The Evolution of the Modern Climate: New Evidence from Plant Remains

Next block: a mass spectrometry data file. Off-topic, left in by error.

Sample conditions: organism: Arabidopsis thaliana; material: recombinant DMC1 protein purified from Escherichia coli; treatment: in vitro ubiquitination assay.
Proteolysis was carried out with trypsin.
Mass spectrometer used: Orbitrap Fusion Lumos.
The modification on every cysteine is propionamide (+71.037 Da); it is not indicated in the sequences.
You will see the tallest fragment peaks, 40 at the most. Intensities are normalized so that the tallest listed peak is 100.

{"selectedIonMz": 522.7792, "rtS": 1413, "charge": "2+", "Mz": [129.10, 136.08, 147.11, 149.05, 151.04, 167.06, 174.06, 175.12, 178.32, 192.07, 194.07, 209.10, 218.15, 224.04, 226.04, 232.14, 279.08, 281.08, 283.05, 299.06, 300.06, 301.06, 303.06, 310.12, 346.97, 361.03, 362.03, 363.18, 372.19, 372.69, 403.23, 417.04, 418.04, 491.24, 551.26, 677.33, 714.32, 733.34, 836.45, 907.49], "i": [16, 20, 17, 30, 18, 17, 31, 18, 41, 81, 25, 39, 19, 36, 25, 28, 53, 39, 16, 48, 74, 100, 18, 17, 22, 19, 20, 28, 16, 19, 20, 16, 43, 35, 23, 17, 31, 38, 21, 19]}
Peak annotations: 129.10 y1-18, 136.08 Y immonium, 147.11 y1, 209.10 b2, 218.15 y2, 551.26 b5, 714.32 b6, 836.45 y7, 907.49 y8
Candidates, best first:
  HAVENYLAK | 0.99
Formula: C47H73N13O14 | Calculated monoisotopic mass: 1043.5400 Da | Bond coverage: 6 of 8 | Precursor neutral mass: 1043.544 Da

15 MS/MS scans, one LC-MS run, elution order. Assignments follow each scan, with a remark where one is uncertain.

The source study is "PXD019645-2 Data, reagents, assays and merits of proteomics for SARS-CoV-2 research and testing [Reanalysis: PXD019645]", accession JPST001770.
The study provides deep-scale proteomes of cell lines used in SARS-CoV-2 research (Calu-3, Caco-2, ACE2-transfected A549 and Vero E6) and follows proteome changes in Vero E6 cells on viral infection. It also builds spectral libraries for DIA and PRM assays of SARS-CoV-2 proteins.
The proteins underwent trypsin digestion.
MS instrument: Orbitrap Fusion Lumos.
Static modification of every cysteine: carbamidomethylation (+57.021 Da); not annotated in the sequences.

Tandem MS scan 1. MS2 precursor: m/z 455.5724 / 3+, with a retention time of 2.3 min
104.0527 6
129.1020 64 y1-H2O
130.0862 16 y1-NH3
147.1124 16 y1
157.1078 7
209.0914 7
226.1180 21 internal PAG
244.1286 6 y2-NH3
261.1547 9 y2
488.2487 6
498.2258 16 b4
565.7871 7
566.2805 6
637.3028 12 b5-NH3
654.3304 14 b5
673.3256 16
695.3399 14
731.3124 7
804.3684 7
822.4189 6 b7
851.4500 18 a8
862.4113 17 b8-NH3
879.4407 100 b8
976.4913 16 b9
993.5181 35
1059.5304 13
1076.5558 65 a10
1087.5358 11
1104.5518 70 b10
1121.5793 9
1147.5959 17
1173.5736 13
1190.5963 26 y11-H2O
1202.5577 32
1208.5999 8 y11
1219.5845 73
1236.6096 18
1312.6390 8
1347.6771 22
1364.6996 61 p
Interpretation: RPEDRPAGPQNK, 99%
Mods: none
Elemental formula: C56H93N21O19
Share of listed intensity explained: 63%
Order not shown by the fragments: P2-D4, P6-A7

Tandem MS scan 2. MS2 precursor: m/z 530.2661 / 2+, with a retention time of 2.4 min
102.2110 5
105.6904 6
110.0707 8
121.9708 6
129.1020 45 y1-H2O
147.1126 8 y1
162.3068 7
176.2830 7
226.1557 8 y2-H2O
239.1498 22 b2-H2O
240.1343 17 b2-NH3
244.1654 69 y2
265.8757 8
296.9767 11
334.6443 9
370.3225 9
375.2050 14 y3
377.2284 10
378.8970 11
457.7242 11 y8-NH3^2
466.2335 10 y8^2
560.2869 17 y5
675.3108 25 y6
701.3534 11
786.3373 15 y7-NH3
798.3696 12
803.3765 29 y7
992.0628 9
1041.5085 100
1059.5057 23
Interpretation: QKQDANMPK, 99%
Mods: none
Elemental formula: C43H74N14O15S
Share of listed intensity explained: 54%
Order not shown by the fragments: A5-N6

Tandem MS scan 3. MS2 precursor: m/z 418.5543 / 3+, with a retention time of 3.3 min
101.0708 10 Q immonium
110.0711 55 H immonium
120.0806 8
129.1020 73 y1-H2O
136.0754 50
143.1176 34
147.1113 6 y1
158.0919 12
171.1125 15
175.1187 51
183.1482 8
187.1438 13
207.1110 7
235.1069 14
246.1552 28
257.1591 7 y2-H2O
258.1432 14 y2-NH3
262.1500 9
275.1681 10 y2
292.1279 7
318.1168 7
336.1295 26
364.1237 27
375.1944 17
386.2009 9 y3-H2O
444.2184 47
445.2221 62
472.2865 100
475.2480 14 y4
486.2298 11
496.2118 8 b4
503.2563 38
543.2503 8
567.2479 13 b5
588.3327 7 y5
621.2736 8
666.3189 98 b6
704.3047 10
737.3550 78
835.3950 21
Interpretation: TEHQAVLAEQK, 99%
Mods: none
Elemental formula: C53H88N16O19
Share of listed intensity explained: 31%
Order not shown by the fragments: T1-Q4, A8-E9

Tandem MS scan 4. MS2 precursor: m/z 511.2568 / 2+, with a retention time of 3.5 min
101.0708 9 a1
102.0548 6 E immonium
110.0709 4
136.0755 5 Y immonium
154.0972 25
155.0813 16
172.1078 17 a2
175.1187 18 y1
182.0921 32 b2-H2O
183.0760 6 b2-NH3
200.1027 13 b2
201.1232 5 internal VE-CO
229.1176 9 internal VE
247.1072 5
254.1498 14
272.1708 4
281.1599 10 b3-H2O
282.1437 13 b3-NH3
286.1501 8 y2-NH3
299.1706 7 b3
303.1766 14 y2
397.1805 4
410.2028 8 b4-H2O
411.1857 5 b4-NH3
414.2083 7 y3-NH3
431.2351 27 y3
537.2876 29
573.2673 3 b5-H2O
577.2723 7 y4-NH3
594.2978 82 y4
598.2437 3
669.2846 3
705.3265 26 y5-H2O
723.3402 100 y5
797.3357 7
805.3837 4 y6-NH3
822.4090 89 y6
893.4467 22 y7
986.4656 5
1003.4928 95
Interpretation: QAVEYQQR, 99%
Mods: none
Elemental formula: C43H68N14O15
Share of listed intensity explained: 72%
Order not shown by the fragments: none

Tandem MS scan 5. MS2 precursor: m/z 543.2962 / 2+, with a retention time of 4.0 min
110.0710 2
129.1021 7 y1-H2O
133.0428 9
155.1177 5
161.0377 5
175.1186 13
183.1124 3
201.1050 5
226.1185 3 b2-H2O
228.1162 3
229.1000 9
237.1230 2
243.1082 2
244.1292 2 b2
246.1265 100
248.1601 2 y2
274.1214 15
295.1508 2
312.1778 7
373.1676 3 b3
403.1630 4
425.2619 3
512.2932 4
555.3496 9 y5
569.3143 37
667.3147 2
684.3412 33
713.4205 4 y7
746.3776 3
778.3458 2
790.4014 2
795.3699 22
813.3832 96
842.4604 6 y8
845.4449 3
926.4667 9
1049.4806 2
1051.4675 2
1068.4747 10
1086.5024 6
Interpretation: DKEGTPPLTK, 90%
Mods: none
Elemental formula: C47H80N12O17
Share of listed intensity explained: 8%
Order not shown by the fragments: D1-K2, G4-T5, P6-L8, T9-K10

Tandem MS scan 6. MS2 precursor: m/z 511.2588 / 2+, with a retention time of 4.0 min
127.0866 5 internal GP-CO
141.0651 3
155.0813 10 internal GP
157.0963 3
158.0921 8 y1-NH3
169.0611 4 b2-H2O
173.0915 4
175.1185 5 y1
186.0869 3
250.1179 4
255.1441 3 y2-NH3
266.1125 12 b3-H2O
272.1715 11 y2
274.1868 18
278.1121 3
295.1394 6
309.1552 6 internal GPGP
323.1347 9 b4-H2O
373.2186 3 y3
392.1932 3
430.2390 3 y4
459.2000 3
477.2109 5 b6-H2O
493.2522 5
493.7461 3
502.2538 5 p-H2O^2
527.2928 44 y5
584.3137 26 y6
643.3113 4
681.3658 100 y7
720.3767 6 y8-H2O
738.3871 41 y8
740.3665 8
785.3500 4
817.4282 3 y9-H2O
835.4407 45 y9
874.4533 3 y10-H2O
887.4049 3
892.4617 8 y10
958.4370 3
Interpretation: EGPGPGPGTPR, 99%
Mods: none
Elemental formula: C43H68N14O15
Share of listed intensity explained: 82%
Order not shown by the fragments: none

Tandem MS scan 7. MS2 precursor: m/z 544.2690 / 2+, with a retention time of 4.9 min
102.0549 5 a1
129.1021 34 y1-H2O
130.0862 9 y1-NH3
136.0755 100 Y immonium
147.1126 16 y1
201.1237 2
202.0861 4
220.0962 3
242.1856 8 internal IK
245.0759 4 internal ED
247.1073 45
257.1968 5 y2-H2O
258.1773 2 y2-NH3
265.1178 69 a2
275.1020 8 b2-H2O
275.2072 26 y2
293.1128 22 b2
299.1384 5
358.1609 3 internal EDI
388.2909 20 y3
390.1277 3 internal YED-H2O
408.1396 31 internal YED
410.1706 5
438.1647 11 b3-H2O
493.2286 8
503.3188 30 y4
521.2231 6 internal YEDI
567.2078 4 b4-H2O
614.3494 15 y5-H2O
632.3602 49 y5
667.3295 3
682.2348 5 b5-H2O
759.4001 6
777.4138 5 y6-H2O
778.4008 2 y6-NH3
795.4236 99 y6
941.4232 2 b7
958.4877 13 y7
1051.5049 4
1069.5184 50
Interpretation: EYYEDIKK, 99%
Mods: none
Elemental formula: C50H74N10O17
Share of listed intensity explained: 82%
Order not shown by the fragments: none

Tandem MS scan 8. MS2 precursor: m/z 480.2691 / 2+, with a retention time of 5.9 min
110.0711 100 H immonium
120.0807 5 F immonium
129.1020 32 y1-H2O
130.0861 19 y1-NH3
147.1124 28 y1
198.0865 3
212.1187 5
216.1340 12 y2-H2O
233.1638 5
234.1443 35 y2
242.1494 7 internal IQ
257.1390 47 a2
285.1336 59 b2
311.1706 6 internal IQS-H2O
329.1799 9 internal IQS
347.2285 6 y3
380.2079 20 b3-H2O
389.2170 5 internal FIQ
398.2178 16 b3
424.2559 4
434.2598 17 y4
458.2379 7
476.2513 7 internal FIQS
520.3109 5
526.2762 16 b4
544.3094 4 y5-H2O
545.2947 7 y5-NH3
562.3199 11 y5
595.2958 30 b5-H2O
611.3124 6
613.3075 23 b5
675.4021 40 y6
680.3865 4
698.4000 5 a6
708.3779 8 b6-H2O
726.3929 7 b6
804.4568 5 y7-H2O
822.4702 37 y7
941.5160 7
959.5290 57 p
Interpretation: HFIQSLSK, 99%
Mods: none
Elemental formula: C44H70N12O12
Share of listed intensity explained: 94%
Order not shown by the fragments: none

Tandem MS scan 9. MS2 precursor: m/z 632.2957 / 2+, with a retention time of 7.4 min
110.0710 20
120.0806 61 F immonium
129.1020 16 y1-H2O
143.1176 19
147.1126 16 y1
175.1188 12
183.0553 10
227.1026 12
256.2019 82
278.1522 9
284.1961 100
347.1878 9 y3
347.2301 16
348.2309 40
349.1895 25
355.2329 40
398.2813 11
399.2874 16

Blogging on Peer-Reviewed ResearchThings are just not like what they used to be. You know this. You know that the Age of Dinosaurs, for instance, was full of dinosaurs and stuff, and before transitional fossil forms crawled out of the sea to colonize the land, all animals were aquatic, etc. But did you know that from a purely modern perspective, the Miocene was the most important geological period?First, lets get one thing straight. We are not in the so-called “Holocene.” The so-called “Holocene” is a totally bogus geological period. Saying “Hey, we’re in the Holocene, not the Pleistocene … the Pleistocene is over, we’re in the Holocene….” is like saying “Hey, it’s not January, it’s Tuesday! We’re in Tuesday!!! January is over, man it’s Tuesday.”If someone heard you saying that, they’d rightly think you were a moron. Don’t be a moron. Deny the Holocene, embrace the Pleistocene. It’s where we are at. It’s when we are at.Having said that, how did the Pleistocene get there? Well, it got there because of the Miocene. Back in the Eocene, things were generally warm and wet (at least near the end of the Eocene), the horses were still short. The mammalian fauna was utterly different than it is today, but it was there … lots of mammals, but very very different. There were giant, mammal eating amphibians, like the size of small dinosaurs. There were dinosaur-like birds too.The Miocene was really more of the same but without the mammal eating amphibians, and with a general enlargement of the mammal fauna. People think of the Pleistocene as being the age of giant mammals, but that is not true. The Miocene was the age of giant mammals. During the Pleistocene, perhaps you have the evolution of somewhat furrier giant mammals as it was colder, but the great diversification of enormous mammals had already happened.Then the Pleistocene came along and ruined everything. The Pleistocene is also known as the “Ice Age” and, to rub salt in the wound, the climate system that dominates the Pleistocene is sometimes known as the Ice Box Model. The Pleistocene is not the age of the giant mammals because it was (still is!) the period during which the giant mammals went extinct. Saying that the Pleistocene is the age of the giant mammals is like saying … oh never mind with the analogies, you get the point.What is different between the Miocene and the Pleistocene? Mainly, the positioning of the continents. In the Eocene and most of the Miocene, the continents were more spaced apart from each other. Like when you are in line to go to the bathroom in Catholic school, or in formation in the Army, and you are supposed to be a certain distance from the next person so that the chief Nun or the drill sergeant can weave in between the ranks harassing you. The continents were like people in the American Midwest, where Ed Hall proved that we have a “large social bubble.” … Africa was not nuzzling up against Asia and Europe, India had not slammed high speed into Asia, North and South America were not connected to each other at all.This meant that the process of heat moving from equator to pole was smooth and regular (compared to now) in both air and water currents. Once the continents bunched up into two big groups (Afroasiaeruope and Northcentralsouthamerica) the transfer of heat from equatorial regions to the poles became disrupted. Like fog forming out of nowhere on your glasses when you walk into a warm lobby from the bitter cold outside, like the kitchen cabinet being oddly chilly because it is built against an outside wall, so your coffee cup is cold in the morning, like the way there is sweat in your armpits but not on your knees …. there is an increasingly uneven distribution of heat and moisture across the planet with the continents all bunched up, the North Atlantic squeezed into a small space, and various mountain ranges blocking air currents. So you get polar ice caps.The Miocene is the period during which we went from one kind of climate system to an entirely different kind of climate system, the time when grasslands emerged for the first time and spread across the planet, and so on. So, understanding the Miocene is very very important.The research at hand is a paper by Kurschner et al, called The impact of Miocene atmospheric carbon dioxide fluctuations on climate and the evolution of terrestrial ecosystems. Here’s part of the abstract: